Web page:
Niger's capital city, Niamey, sits on the banks of the Niger River, which flows through much of West Africa and is the 12th longest river in the world and the third-longest in Africa.

Climate Niamey's climate varies with distinct seasons. April and May are the hottest months, with noontime temperatures often rising above 48°C (118°F) in the shade. Direct sunlight is intense during this period, and at night temperatures remain above 20°C (80°F). In May, the first rains come to the usually parched landscape and with them the planting of millet and sorghum, the major food crops. Niamey gets on average 55.8 centimeters (22 inches) of rainfall between June and September, normally in short torrential downpours preceded by high winds and dust or sand storms. At this time, the surrounding countryside takes on a verdant hue as the crops and the native grasses begin to grow. The rainy season is followed by a short period of hot, humid weather in October during which temperatures range between 15°C (60°F) and 45°C (112°F).

From November to March, the weather is dry and pleasant. During this season, clear days are interspersed with hazy, overcast skies caused by the "harmattan"--a hot, dry wind carrying dust from the Sahara. Normally, the winds stay at high altitudes, creating slightly overcast skies; the harmattan, however, occasionally causes localized dust storms.

Border Countries Algeria 956 km, Benin 266 km, Burkina Faso 628 km, Chad 1,175 km, Libya 354 km, Mali 821 km, Nigeria 1,497 km
Environment - Current Issues overgrazing; soil erosion; deforestation; desertification; wildlife populations (such as elephant, hippopotamus, giraffe, and lion) threatened because of poaching and habitat destruction
Environment - International Agreements party to: Biodiversity, Climate Change, Climate Change-Kyoto Protocol, Desertification, Endangered Species, Environmental Modification, Hazardous Wastes, Ozone Layer Protection, Wetlands

signed, but not ratified: Law of the Sea
Terrain predominately desert plains and sand dunes; flat to rolling plains in south; hills in north

Niger Economy

How big is the Niger economy?

Economic Overview Niger is a landlocked, Sub-Saharan nation, whose economy centers on subsistence crops, livestock, and some of the world's largest uranium deposits. Agriculture contributes approximately 40% of GDP and provides livelihood for over 80% of the population. The UN ranked Niger as the second least developed country in the world in 2016 due to multiple factors such as food insecurity, lack of industry, high population growth, a weak educational sector, and few prospects for work outside of subsistence farming and herding.

Since 2011 public debt has increased due to efforts to scale-up public investment, particularly that related to infrastructure, as well as due to increased security spending. The government relies on foreign donor resources for a large portion of its fiscal budget. The economy in recent years has been hurt by terrorist activity near its uranium mines and by instability in Mali and in the Diffa region of the country; concerns about security have resulted in increased support from regional and international partners on defense. Low uranium prices, demographics, and security expenditures may continue to put pressure on the government’s finances.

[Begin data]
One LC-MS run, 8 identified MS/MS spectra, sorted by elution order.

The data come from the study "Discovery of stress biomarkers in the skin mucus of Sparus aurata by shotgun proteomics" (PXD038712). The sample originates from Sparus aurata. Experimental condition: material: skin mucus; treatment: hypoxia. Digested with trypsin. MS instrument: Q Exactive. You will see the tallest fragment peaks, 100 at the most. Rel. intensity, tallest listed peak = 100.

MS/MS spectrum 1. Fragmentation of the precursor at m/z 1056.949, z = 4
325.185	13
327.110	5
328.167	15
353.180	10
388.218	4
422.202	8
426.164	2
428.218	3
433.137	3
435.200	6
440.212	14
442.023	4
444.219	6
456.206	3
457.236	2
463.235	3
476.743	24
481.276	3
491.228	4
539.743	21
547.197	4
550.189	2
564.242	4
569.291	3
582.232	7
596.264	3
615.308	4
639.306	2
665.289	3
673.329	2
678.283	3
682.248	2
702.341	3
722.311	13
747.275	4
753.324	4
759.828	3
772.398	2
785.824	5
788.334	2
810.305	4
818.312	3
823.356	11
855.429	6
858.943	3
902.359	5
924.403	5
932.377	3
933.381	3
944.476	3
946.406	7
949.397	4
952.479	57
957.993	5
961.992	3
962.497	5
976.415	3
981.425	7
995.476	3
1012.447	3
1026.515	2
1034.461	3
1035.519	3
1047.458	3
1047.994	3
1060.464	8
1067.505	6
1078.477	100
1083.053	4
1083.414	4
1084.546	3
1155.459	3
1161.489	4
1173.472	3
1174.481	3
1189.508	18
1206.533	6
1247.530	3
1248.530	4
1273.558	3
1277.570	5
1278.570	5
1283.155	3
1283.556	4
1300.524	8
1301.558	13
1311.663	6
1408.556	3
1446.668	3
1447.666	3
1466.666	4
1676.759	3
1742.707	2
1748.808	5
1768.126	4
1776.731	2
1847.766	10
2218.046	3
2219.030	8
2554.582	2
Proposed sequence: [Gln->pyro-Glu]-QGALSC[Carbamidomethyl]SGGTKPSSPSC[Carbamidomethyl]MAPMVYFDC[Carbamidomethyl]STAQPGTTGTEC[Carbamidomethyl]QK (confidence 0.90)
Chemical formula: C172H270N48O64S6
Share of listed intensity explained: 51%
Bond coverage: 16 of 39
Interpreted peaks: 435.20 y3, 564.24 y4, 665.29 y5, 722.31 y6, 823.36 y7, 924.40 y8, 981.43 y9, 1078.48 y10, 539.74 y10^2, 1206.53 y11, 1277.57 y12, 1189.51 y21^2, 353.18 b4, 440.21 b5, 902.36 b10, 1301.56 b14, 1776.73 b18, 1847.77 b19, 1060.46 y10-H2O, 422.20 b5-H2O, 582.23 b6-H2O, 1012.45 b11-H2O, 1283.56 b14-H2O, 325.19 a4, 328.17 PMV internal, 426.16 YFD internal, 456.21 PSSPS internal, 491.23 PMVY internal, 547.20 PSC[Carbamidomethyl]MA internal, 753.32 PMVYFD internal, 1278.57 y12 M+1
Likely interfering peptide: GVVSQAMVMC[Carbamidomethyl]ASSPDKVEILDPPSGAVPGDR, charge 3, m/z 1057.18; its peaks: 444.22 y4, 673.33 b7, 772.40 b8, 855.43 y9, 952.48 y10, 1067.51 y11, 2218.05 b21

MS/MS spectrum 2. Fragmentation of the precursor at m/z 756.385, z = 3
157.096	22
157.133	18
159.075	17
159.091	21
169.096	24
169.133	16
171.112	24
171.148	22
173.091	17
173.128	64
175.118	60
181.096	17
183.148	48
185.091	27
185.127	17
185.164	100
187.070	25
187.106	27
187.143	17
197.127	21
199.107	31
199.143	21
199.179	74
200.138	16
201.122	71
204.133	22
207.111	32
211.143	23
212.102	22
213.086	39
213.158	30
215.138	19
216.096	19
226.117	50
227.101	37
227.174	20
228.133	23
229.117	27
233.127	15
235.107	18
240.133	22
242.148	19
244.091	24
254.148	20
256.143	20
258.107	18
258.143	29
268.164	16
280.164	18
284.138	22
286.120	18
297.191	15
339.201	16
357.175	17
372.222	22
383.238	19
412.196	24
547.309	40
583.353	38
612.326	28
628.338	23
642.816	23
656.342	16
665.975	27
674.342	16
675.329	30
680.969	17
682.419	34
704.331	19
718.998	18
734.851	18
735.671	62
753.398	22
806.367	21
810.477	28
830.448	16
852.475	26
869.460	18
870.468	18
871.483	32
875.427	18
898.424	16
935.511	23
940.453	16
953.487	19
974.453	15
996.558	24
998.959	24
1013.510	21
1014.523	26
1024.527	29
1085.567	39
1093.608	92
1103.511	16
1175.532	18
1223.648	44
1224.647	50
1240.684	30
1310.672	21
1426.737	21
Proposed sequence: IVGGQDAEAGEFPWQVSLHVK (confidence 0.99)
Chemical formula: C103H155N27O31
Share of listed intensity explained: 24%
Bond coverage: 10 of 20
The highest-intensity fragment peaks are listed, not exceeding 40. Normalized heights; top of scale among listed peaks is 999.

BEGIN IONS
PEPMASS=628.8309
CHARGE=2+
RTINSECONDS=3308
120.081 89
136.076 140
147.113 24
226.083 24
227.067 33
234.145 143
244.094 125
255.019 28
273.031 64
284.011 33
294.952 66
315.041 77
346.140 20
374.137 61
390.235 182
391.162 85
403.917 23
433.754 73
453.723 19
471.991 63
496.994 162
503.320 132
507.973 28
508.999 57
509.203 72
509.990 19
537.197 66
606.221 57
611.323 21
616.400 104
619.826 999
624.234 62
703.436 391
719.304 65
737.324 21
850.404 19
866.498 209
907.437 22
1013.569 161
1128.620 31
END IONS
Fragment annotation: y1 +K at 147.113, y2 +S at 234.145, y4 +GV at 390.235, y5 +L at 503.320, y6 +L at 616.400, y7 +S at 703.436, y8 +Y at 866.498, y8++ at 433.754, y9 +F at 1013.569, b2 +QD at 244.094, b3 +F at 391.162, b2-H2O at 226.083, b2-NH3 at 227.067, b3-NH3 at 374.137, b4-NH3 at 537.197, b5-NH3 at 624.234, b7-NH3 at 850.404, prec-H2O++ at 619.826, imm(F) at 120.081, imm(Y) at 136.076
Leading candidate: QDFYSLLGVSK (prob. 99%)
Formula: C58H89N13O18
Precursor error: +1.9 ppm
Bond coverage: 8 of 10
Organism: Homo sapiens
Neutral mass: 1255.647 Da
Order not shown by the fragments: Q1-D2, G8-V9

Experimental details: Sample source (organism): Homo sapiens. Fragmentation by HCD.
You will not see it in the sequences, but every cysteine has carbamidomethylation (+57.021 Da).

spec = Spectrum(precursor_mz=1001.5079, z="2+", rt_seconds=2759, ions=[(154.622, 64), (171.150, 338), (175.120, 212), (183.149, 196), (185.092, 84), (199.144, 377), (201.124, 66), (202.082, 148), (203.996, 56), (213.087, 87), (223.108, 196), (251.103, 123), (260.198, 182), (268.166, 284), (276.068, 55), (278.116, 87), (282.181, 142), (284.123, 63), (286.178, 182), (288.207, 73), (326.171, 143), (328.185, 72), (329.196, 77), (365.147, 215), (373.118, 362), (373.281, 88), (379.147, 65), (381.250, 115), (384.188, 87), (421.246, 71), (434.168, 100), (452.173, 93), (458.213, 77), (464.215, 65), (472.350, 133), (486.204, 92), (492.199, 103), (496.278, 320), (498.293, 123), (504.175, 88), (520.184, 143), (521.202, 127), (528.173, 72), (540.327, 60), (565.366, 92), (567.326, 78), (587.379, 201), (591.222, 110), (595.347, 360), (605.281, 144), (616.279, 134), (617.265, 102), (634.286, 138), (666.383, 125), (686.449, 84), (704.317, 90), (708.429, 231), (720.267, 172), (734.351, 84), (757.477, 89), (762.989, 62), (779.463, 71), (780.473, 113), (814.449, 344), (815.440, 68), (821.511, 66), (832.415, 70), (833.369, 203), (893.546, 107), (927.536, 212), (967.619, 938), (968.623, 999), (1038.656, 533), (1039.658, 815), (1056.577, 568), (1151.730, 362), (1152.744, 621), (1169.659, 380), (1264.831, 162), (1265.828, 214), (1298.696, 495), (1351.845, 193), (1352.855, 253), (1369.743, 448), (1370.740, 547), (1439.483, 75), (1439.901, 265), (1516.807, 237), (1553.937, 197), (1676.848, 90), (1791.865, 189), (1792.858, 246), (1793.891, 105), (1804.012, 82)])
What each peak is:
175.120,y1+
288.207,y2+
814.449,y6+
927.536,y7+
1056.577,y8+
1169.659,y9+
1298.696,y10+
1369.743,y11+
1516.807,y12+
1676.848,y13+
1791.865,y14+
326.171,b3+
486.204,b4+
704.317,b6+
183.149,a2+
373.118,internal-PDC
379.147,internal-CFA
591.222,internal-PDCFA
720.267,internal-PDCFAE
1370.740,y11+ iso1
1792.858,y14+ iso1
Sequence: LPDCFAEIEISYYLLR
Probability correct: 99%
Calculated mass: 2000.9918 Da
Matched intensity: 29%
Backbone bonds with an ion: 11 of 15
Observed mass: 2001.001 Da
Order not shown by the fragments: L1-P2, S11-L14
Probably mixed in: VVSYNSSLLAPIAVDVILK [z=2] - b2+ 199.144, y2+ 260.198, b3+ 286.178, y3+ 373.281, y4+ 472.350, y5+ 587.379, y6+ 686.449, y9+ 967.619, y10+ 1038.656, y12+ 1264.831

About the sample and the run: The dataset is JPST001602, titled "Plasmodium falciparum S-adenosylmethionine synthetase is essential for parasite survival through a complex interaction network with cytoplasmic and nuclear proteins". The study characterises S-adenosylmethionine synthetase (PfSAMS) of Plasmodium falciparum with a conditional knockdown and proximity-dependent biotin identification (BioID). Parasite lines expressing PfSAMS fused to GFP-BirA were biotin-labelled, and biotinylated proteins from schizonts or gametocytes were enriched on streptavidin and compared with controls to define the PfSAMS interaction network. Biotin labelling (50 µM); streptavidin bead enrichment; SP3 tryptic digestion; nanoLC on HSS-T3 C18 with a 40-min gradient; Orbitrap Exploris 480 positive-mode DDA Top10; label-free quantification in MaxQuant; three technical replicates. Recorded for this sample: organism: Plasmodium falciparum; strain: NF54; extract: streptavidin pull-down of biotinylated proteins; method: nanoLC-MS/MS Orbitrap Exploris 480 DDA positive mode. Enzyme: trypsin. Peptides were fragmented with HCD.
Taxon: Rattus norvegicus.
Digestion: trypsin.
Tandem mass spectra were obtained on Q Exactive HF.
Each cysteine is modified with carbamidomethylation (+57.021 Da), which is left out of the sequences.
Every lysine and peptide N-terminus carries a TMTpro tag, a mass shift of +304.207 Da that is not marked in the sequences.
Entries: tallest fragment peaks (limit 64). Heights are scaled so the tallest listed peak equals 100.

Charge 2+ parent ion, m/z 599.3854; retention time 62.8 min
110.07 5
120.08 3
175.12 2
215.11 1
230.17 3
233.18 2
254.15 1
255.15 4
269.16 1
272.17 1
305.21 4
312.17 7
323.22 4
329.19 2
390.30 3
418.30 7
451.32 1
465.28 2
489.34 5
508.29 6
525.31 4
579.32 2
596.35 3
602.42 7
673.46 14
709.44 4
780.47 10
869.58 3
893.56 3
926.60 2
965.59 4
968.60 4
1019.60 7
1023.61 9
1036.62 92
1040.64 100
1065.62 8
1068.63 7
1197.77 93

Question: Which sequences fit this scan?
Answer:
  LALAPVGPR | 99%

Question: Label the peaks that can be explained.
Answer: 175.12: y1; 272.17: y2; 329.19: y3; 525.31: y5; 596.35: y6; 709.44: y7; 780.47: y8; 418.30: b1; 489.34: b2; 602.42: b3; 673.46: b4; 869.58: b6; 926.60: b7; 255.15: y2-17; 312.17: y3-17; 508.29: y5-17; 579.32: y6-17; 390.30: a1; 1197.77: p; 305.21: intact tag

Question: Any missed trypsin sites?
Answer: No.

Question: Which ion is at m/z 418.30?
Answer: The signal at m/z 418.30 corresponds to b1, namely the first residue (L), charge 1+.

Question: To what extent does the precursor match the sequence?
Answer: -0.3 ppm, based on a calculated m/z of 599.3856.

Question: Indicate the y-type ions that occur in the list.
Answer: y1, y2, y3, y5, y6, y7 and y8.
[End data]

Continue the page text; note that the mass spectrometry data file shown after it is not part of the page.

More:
The Government of Niger plans to exploit oil, gold, coal, and other mineral resources to sustain future growth. Although Niger has sizable reserves of oil, the prolonged drop in oil prices has reduced profitability. Food insecurity and drought remain perennial problems for Niger, and the government plans to invest more in irrigation. Niger’s three-year $131 million IMF Extended Credit Facility (ECF) agreement for the years 2012-15 was extended until the end of 2016. In February 2017, the IMF approved a new 3-year $134 million ECF. In June 2017, The World Bank’s International Development Association (IDA) granted Niger $1 billion over three years for IDA18, a program to boost the country’s development and alleviate poverty. A $437 million Millennium Challenge Account compact for Niger, commencing in FY18, will focus on large-scale irrigation infrastructure development and community-based, climate-resilient agriculture, while promoting sustainable increases in agricultural productivity and sales.

Formal private sector investment needed for economic diversification and growth remains a challenge, given the country’s limited domestic markets, access to credit, and competitiveness. Although President ISSOUFOU is courting foreign investors, including those from the US, as of April 2017, there were no US firms operating in Niger. In November 2017, the National Assembly passed the 2018 Finance Law that was geared towards raising government revenues and moving away from international support.
Industries uranium mining, cement, brick, textiles, food processing, chemicals, slaughterhouses
Currency Name and Code West Afrtican CFA Franc (XOF)
Export Partners France 39.1%, Nigeria 33.3%, Japan 17.3%
Import Partners France 17%, Cote d'Ivoire 14.9%, China 9.9%, Nigeria 7.3%, US 5.3%, Japan 4.6%, India 4.3%

Niger News and Current Events

What current events are happening in Niger?
Source: Google News

Niger Travel Information

What makes Niger a unique country to travel to?

Country Description